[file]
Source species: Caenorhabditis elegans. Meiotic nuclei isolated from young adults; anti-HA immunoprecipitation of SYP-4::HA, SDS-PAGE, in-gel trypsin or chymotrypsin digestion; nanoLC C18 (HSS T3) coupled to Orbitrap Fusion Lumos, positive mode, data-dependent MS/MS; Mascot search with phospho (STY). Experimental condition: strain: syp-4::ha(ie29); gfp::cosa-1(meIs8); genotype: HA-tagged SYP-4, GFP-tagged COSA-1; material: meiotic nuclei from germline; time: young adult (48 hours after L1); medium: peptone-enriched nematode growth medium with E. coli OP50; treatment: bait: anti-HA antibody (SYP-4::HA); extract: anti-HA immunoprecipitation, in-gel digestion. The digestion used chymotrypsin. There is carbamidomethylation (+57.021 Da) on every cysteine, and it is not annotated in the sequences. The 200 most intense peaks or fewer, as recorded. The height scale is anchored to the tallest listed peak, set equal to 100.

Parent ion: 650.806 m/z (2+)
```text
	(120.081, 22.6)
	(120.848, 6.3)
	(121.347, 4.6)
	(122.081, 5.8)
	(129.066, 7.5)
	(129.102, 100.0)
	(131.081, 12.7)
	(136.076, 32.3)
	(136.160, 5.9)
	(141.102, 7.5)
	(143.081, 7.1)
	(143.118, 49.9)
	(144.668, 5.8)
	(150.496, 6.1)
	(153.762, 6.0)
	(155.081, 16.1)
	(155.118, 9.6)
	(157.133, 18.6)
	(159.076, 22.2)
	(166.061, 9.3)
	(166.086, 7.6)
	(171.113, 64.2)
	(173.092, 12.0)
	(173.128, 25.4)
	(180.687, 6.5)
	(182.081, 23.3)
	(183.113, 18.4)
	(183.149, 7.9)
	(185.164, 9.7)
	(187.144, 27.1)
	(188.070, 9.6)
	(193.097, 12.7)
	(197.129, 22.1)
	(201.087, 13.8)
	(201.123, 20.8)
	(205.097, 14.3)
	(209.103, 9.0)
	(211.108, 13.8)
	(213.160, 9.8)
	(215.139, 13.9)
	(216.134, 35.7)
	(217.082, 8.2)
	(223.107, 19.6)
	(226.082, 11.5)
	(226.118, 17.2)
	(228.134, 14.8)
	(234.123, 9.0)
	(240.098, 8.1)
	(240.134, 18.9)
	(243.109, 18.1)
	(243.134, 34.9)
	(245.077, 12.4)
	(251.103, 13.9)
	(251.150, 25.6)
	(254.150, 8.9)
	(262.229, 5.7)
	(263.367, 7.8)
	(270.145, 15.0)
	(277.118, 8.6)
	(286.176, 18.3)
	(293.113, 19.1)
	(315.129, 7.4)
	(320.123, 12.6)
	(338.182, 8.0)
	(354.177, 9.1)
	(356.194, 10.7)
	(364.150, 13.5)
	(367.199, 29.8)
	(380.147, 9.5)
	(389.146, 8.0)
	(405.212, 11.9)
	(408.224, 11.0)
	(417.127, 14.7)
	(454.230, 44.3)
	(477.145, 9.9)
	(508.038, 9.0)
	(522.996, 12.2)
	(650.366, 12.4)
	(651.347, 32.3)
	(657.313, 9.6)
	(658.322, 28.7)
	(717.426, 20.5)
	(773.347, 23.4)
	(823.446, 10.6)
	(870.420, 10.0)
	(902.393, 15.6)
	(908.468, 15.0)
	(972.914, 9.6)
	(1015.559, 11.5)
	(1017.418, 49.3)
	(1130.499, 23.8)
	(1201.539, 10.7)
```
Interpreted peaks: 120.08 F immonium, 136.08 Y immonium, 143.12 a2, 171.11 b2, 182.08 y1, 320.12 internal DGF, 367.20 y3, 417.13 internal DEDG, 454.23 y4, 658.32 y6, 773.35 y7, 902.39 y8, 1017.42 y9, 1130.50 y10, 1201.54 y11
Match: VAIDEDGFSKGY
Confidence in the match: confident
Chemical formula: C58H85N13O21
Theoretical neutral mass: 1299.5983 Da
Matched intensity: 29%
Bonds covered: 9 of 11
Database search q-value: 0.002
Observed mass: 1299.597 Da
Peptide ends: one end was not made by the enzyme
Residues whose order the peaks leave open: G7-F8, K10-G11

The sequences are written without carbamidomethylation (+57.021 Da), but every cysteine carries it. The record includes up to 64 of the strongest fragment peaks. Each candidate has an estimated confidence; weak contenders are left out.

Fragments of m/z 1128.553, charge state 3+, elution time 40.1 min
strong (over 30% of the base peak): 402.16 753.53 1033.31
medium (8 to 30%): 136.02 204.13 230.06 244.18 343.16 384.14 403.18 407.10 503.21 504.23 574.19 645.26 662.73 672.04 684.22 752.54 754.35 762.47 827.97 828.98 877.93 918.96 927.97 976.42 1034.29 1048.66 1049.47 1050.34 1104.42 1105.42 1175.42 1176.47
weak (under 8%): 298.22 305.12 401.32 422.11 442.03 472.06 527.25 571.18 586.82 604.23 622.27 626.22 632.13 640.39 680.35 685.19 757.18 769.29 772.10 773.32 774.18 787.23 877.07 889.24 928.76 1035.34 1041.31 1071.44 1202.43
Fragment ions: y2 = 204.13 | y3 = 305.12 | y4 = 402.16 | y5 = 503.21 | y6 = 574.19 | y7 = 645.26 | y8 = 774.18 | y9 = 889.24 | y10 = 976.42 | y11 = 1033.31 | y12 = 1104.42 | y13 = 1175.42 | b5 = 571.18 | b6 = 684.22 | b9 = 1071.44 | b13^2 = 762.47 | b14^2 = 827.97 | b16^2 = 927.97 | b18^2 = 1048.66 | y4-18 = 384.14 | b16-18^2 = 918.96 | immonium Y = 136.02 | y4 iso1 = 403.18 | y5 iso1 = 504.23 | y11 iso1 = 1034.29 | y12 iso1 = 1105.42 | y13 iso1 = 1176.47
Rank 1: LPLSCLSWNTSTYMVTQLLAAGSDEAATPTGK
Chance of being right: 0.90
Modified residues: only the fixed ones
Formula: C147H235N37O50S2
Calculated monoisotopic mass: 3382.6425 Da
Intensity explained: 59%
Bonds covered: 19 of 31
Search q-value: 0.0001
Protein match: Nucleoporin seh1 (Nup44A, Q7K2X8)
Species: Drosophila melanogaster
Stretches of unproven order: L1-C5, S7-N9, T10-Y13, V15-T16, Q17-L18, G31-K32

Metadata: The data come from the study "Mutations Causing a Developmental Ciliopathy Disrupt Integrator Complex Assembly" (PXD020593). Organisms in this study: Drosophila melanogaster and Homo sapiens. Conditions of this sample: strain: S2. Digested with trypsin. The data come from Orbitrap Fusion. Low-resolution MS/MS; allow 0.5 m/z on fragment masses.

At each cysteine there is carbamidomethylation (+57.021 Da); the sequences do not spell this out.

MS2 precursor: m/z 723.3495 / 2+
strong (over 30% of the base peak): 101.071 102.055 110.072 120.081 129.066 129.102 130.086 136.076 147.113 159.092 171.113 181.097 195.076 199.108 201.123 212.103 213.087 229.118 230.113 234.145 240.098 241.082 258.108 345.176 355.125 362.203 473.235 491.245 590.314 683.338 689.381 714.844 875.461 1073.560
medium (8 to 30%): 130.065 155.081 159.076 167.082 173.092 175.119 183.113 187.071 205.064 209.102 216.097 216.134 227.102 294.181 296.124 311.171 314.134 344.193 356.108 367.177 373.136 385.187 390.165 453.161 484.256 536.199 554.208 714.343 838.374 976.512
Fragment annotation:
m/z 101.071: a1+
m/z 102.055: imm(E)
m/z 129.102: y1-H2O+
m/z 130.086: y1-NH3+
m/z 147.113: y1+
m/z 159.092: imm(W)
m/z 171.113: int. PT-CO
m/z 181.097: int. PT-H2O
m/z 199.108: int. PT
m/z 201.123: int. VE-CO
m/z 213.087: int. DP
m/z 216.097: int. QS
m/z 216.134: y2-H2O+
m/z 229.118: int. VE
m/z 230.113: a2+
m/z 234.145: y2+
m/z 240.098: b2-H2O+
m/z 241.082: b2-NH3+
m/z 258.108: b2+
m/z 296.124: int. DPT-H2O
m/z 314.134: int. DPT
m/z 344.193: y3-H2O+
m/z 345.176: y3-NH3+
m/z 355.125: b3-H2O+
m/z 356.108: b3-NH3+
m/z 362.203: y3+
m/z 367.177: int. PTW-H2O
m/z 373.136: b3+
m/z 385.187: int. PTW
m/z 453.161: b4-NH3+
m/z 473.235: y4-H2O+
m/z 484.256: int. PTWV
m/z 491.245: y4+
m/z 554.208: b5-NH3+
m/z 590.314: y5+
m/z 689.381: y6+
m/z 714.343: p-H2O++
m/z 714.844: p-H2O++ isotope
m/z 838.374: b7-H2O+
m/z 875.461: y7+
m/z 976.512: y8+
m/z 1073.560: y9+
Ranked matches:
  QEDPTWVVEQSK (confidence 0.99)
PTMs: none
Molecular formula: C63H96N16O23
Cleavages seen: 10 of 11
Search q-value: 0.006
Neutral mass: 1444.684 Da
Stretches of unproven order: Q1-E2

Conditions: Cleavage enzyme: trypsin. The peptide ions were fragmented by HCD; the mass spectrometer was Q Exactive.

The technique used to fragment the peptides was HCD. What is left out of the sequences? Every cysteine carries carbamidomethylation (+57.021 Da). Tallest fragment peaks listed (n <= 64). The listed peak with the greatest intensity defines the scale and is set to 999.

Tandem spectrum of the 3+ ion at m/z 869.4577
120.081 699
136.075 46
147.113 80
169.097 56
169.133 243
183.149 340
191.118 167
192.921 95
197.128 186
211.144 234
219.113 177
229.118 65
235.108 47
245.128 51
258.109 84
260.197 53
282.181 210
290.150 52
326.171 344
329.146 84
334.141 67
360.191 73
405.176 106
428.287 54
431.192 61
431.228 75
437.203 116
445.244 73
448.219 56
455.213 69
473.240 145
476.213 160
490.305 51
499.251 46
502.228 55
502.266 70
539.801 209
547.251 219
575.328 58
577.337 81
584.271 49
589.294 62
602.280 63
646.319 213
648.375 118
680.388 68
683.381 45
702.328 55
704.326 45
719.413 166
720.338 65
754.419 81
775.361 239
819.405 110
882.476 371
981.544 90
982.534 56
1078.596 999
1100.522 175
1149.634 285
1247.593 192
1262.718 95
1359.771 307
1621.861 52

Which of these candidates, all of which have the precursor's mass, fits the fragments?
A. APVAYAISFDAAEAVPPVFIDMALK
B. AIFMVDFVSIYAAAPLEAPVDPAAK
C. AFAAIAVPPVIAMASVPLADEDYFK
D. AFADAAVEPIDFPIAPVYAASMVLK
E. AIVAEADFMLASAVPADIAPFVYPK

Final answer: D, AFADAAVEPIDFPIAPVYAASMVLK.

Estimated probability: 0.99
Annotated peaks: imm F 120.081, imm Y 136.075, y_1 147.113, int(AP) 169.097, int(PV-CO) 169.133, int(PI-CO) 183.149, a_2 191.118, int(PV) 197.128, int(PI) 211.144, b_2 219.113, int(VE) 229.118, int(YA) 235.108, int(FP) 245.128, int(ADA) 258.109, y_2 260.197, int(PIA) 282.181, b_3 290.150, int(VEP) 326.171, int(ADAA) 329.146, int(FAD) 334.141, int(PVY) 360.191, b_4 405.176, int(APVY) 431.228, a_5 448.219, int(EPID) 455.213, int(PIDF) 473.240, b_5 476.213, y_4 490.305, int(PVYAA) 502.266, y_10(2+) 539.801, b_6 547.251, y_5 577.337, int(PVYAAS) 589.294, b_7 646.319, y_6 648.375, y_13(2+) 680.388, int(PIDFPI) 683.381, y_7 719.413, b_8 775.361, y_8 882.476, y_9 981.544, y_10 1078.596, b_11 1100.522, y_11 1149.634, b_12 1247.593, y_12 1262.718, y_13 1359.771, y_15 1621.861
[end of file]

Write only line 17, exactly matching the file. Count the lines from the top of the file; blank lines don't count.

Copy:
	(150.496, 6.1)